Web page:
substance and tone of the recommendations included the establishment of a partnership that was mutually beneficial, accepting and supporting both through word and deed of the goals and missions of UJFT and area temples and synagogues, ultimately resulting in the building of a strong Tidewater Jewish community. “This partnership is a tremendous move forward for our Jewish population,” says Edward Kramer, president of Ohef Sholom Temple, a Reform synagogue in Norfolk. “The Federation makes us feel what it’s like to be part of the larger community. “Without the Federation as an umbrella, what we have are disparate groups claiming some sense of Judaism without any real purpose other than in our own little spheres,” Kramer says. “Federation leaders took the initiative to reach out to synagogues and agencies that had been involved in the past, as well as those that hadn’t been involved, and to make us all become a part of what it means to be a Jewish community.” Some of the UJFT funded initiatives the Partnership has created include two community-wide Shabbaton learning weekends in 2012, hosted by various synagogues, and technical assistance and communication training sessions for all synagogue and agency administrative staff, held at the Sandler Family campus. In addition to those events, the Synagogue-Federation Partnership funded five innovative grants in 2012; funds will be available again for grants in 2013. (See adjacent article.) The Synagogue-Federation Partnership also led to the establishment of the area’s first Community Concierge. Hired as the concierge in 2011, Rebecca Bickford works closely with religious and lay leaders from t h e various synagogues and area religious schools. She gathers information about holiday and Go Shabbat sermle Con Ches y vices, cultural gre ed and edugat ion cational programs, and volu n t e e r opportunities. Bickford is available for faceto-face meetings, phone conversations, and as an online presence,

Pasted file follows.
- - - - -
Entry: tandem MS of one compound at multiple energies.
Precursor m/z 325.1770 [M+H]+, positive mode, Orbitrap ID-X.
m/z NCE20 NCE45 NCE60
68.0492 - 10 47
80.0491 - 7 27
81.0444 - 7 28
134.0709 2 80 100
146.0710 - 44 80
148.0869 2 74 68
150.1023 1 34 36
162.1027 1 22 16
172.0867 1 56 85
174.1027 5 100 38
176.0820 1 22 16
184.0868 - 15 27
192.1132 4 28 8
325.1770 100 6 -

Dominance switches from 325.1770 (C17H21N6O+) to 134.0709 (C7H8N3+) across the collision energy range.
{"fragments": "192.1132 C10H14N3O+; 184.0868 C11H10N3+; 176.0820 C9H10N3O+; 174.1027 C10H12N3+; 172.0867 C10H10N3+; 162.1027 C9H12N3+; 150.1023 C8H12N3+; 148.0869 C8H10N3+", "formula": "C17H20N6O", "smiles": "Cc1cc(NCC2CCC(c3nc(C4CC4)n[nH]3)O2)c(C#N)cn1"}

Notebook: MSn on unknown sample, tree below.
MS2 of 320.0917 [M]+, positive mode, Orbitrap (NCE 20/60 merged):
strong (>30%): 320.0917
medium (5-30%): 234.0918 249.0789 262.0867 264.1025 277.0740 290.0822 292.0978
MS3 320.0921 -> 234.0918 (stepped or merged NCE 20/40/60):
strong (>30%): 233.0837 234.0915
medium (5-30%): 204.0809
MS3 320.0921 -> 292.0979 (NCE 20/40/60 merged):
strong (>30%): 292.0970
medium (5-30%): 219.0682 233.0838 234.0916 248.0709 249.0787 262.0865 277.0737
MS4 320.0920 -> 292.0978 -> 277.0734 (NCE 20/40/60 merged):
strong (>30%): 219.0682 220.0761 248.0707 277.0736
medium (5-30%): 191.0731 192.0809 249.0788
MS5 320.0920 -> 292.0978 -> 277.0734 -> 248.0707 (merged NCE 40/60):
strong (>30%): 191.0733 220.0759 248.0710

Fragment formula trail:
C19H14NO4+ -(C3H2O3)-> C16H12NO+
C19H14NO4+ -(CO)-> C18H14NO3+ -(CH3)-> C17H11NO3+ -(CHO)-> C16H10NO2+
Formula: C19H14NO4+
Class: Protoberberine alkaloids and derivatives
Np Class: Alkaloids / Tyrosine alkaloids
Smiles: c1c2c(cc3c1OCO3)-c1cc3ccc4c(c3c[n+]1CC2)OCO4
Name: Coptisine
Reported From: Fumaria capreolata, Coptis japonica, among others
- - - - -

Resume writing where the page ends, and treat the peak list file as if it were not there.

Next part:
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posting the material she has amassed on the community’s Shalom Tidewater website (, in Shalom Tidewater blog posts, and on her Facebook page. “My role is to reach out to new Jewish singles and families who have relocated here or who are thinking of moving here, or who maybe already live here but aren’t involved, and to engage them and help them to become active within the community or find a congregation,” says Bickford. “I have to work closely with the temples in order to let others know all that Tidewater has to offer—and there’s a lot. “What I’ve discovered during this time is that our rabbis, synagogue leaders, educators and community planners are not only sharing their information with the comO